Finding the right salesperson is like catching a butterfly.
But the butterfly can talk.
And it probably has work experience and people skills.
And it should know how to dress well.
And it has good body language.
And it would freak a lot of people out if it could fly.
Well, I got a lot less mileage out of the butterfly analogy than I thought I would, but there’s one key similarity between those two actions. Both can be really hard.
Hiring an exceptional salesperson is a tricky process. There’s no universal blueprint that lays out every step you have to take to do it successfully. It takes a lot of finesse and good judgment — with some pure luck peppered in every now and then. That being said, there are certainly some steps you can take to set yourself in the right direction.
In this article, I’ll outline what you should do to put yourself in the best position to land a great salesperson and some ways to know when you’ve found one.
How to Hire a Salesperson
- Set terms for your ideal candidate
- Write a great job ad
- Pick the right candidates for interviews
- Pay special attention to candidates who reach out before the interviews
- Ask thoughtful questions during your interviews
- Make sure they ask thoughtful questions as well
- Be thorough and transparent when describing what you need
- Follow up with promising candidates quickly
1. Set terms for your ideal candidate
When you’re hiring salespeople, you’re going to have to wade through a lot of applicants. And I’m not using the term “a lot” lightly
According to the Jobvite 2019 Recruiting Benchmark Report, individual job requisitions in financial services received an average of 32 applicants each, while listings in information technology received 39.
And those figures may be considerably lower than what you could expect from your business. Run a quick search for entry-level sales positions in your area on LinkedIn. There’s a good chance you’ll find several listings with well over 100 applicants.
My point is, when hiring salespeople, you may have to wade through an ocean of resumes, so it’s important to know what you’re looking for.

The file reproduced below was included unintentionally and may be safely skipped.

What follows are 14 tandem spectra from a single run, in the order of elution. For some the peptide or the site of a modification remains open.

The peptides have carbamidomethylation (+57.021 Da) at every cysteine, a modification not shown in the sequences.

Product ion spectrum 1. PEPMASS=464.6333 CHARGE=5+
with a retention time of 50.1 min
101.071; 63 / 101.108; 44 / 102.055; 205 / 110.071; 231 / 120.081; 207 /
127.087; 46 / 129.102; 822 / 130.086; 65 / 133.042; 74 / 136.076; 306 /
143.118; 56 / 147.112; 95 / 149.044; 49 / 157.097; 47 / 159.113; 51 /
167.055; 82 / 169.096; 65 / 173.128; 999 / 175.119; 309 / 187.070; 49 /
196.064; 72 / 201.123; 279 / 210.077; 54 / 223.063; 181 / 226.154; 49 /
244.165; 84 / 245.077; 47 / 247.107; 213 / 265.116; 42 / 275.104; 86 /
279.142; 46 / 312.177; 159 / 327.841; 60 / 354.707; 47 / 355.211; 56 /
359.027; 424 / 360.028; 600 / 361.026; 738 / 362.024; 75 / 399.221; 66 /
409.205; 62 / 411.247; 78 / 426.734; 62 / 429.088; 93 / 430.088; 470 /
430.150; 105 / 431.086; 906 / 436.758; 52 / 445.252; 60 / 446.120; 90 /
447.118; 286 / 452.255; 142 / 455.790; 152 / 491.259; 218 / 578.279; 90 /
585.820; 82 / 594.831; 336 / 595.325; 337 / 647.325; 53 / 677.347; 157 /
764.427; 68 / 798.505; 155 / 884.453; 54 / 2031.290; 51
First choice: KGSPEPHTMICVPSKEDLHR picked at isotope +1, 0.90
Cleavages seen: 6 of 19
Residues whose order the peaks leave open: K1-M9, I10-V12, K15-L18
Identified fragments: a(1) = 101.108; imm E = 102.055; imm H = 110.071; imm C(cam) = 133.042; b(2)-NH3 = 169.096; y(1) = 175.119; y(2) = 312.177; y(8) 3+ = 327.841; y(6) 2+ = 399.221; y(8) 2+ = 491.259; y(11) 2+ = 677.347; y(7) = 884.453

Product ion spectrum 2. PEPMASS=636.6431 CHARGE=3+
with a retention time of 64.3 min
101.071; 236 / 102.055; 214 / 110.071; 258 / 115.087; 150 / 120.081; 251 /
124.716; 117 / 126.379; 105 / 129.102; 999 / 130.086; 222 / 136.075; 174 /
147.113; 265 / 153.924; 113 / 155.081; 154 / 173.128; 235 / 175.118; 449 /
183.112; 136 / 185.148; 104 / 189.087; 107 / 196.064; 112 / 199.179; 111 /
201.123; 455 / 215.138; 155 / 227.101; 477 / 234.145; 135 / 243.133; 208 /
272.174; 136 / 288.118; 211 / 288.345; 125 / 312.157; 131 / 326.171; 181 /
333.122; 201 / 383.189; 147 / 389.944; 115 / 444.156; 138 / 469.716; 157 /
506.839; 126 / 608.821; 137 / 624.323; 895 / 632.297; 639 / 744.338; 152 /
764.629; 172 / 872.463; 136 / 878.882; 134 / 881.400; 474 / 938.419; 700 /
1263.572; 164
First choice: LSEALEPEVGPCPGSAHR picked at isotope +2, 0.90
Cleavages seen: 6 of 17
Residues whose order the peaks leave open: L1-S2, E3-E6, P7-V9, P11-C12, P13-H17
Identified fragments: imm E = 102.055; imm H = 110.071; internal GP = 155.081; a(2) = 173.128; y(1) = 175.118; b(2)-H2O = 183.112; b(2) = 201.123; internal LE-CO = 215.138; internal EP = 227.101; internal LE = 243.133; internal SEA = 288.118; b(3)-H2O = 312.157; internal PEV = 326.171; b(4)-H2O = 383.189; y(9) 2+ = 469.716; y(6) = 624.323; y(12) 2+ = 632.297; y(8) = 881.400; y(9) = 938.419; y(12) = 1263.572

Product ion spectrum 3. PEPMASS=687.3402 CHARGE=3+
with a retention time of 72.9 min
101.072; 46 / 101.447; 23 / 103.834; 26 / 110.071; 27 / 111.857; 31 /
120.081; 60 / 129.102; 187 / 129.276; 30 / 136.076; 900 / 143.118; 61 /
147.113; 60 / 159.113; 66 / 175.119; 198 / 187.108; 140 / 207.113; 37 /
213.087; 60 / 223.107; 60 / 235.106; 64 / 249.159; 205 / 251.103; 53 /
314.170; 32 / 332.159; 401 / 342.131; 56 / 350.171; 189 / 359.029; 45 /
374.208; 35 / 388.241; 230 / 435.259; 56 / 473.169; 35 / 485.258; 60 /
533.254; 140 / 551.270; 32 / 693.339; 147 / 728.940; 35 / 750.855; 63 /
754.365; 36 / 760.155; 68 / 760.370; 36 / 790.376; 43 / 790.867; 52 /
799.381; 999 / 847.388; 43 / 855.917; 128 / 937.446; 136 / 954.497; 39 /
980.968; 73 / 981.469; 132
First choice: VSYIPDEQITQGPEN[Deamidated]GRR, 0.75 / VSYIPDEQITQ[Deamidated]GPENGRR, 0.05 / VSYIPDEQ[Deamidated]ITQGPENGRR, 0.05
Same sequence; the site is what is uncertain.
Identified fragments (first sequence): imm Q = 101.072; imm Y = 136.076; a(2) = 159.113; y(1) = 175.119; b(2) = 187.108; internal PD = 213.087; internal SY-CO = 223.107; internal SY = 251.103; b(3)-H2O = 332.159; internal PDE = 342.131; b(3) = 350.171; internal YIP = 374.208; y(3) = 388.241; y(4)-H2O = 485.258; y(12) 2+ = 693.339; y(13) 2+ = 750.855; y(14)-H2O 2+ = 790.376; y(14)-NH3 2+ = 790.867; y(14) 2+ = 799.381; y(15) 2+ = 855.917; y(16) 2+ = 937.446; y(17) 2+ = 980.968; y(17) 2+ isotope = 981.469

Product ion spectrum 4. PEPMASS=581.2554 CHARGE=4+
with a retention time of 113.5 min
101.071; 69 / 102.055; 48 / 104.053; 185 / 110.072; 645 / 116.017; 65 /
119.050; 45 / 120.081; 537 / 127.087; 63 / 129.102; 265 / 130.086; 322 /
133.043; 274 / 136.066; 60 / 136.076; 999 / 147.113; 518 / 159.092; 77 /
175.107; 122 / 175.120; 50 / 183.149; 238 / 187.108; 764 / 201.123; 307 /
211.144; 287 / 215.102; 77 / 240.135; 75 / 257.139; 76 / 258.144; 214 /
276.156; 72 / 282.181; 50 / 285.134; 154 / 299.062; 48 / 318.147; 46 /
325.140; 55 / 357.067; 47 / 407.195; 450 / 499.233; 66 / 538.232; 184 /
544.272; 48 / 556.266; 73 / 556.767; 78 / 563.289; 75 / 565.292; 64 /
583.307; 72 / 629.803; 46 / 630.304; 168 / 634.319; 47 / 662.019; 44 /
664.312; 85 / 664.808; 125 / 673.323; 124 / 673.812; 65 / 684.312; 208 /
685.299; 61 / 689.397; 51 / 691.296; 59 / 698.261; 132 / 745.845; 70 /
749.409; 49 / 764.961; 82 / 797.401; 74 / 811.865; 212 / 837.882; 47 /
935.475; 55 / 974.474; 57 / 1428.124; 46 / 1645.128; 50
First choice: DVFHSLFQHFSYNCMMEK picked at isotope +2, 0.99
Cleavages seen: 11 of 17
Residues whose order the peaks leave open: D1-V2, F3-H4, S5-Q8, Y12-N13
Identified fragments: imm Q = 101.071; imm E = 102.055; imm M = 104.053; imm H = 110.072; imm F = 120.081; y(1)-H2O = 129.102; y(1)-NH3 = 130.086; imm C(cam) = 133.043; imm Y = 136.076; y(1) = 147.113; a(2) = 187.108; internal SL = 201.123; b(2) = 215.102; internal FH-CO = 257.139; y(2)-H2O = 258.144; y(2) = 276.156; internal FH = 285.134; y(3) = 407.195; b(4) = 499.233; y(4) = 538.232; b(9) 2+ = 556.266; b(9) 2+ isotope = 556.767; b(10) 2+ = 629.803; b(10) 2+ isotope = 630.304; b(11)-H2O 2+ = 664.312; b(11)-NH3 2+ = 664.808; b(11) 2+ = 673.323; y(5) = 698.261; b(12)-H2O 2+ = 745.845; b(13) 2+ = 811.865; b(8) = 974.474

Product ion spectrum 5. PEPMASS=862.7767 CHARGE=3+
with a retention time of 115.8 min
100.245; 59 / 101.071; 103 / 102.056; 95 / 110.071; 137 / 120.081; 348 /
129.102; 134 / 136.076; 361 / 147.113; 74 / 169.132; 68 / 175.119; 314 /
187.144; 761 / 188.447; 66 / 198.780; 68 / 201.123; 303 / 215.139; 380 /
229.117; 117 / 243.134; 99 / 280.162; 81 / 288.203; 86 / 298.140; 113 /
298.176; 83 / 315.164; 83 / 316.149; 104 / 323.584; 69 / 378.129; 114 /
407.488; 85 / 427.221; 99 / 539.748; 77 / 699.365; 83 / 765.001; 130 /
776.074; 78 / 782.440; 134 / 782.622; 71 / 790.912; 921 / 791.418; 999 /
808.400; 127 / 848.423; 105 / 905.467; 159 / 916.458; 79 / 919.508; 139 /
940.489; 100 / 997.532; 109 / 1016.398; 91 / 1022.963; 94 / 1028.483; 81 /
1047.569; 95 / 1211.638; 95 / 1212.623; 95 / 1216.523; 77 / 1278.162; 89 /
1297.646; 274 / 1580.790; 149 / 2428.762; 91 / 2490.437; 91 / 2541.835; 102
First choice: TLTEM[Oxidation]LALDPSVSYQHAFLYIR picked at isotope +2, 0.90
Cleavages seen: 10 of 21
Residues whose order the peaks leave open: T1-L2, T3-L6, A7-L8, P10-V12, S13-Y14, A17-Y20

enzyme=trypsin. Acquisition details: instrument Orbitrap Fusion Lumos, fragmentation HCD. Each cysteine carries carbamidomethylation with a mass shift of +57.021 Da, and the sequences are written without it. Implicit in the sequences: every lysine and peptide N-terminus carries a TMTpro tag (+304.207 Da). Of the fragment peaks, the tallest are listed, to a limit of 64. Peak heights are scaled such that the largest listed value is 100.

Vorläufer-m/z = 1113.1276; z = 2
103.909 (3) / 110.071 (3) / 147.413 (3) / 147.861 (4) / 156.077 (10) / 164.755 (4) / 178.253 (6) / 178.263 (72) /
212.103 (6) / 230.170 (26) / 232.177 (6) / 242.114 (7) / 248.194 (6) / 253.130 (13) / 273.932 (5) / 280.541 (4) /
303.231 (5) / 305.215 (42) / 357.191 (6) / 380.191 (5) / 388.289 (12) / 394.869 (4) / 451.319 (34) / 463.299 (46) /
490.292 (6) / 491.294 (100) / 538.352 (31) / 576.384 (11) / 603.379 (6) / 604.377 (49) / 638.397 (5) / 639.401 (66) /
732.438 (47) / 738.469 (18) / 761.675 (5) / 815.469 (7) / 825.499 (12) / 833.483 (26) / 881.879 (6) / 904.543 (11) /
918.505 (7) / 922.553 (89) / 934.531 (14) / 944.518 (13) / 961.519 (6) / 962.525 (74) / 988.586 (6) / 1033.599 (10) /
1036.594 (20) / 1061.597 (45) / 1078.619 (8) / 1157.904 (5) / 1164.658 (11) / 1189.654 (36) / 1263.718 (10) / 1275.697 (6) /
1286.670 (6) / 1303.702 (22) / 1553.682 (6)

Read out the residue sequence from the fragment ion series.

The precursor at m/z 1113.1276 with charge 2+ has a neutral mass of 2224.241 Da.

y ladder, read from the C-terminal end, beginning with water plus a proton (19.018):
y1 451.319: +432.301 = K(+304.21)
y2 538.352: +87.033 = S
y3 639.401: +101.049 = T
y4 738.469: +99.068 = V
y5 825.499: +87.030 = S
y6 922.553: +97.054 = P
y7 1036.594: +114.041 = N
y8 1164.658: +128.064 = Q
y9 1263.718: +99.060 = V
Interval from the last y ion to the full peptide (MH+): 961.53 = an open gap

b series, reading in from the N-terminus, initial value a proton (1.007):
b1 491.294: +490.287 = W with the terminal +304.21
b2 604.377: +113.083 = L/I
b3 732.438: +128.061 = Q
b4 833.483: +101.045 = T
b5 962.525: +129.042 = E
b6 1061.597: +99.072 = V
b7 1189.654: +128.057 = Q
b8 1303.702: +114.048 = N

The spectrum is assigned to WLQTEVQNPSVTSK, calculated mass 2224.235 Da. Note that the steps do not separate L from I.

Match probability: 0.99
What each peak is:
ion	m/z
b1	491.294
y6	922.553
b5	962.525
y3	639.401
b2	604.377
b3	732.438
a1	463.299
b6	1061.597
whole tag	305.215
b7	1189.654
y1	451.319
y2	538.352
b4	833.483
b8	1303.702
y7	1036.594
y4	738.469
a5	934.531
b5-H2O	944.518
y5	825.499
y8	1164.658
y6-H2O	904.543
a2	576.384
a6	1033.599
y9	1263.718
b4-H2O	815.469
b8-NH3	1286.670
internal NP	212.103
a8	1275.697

Set terms for both your minimum and preferred qualifications for the position you’re trying to fill. Identify the relevant experience, education, and qualifications you’d like out of your ideal applicant. Use those to filter your applicant pool and only engage with prospective employees who are qualified to fulfill the responsibilities of the position.
2. Write a great job ad
Once you’ve locked down what you want out of your ideal candidate, write a job listing that will resonate with that persona. If you want your job ad to register with the candidates you’re after, there are some things you have to be mindful of.
You need to optimize your job title to suit your target candidates. Try to hit keywords that they may be searching for, like “B2B” or “Entry-Level.” Don’t get carried away though, you still want your title to be straightforward and convey the nature of the position.
After that, you need to write a company summary with engaging copy. Avoid just copying and pasting some boilerplate overview from your company website. Also, give some insight into what your specific sales team does day-to-day. Describe the company’s benefits and benefits package as well.
And set clear, realistic job requirements — enough to register with legitimately qualified candidates without scaring too many off.
Finally, use strong verbs to describe the job’s responsibilities. Using creative yet authoritative language — think “enabling success” as opposed to “overseeing projects” —can excite potential candidates and help motivate them to send an application your way.
This is a very high-level overview of this process. For more information, check out this article.
3. Pick the right candidates for interviews
Pay special attention to the most personal applications you receive. If you’ve asked for a cover letter, take the time to make sure it’s not just some generic document that an applicant has been blanket-sending to every post they see on LinkedIn.
You want candidates that want you back. A personal, compelling cover letter can tell you a lot about how much this opportunity means to an applicant. If they put in the time to write a thoughtful cover letter and tailor their resume to suit your job description, they probably the chance to work for you seriously.
Once you’ve identified the best applicants, start running phone screens. Call your candidates and see if their previous experience is legitimate, if they took the time to learn about your company, and how they quickly they can think when put on the spot.